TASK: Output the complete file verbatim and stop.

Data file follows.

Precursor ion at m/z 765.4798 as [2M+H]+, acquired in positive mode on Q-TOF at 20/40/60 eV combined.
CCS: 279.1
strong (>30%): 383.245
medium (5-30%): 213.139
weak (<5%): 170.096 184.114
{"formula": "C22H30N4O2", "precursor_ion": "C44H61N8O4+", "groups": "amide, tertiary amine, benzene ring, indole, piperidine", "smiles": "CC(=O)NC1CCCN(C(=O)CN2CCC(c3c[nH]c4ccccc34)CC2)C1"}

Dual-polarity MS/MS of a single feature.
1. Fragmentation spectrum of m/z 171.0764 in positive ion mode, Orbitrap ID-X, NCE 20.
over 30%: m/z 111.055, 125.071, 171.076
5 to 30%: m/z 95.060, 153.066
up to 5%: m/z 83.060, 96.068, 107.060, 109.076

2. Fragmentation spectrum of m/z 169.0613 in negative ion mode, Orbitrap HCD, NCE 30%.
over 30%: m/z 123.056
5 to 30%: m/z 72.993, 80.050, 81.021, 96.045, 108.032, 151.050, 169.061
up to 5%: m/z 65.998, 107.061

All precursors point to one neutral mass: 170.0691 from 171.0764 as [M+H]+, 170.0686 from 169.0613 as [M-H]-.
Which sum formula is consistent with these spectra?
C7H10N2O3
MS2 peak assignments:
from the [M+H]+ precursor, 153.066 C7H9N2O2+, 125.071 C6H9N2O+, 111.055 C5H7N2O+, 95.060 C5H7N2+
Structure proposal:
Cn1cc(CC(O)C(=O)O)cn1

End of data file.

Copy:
Precursor ion at m/z 765.4798 as [2M+H]+, acquired in positive mode on Q-TOF at 20/40/60 eV combined.
CCS: 279.1
strong (>30%): 383.245
medium (5-30%): 213.139
weak (<5%): 170.096 184.114
{"formula": "C22H30N4O2", "precursor_ion": "C44H61N8O4+", "groups": "amide, tertiary amine, benzene ring, indole, piperidine", "smiles": "CC(=O)NC1CCCN(C(=O)CN2CCC(c3c[nH]c4ccccc34)CC2)C1"}

Dual-polarity MS/MS of a single feature.
1. Fragmentation spectrum of m/z 171.0764 in positive ion mode, Orbitrap ID-X, NCE 20.
over 30%: m/z 111.055, 125.071, 171.076
5 to 30%: m/z 95.060, 153.066
up to 5%: m/z 83.060, 96.068, 107.060, 109.076

2. Fragmentation spectrum of m/z 169.0613 in negative ion mode, Orbitrap HCD, NCE 30%.
over 30%: m/z 123.056
5 to 30%: m/z 72.993, 80.050, 81.021, 96.045, 108.032, 151.050, 169.061
up to 5%: m/z 65.998, 107.061

All precursors point to one neutral mass: 170.0691 from 171.0764 as [M+H]+, 170.0686 from 169.0613 as [M-H]-.
Which sum formula is consistent with these spectra?
C7H10N2O3
MS2 peak assignments:
from the [M+H]+ precursor, 153.066 C7H9N2O2+, 125.071 C6H9N2O+, 111.055 C5H7N2O+, 95.060 C5H7N2+
Structure proposal:
Cn1cc(CC(O)C(=O)O)cn1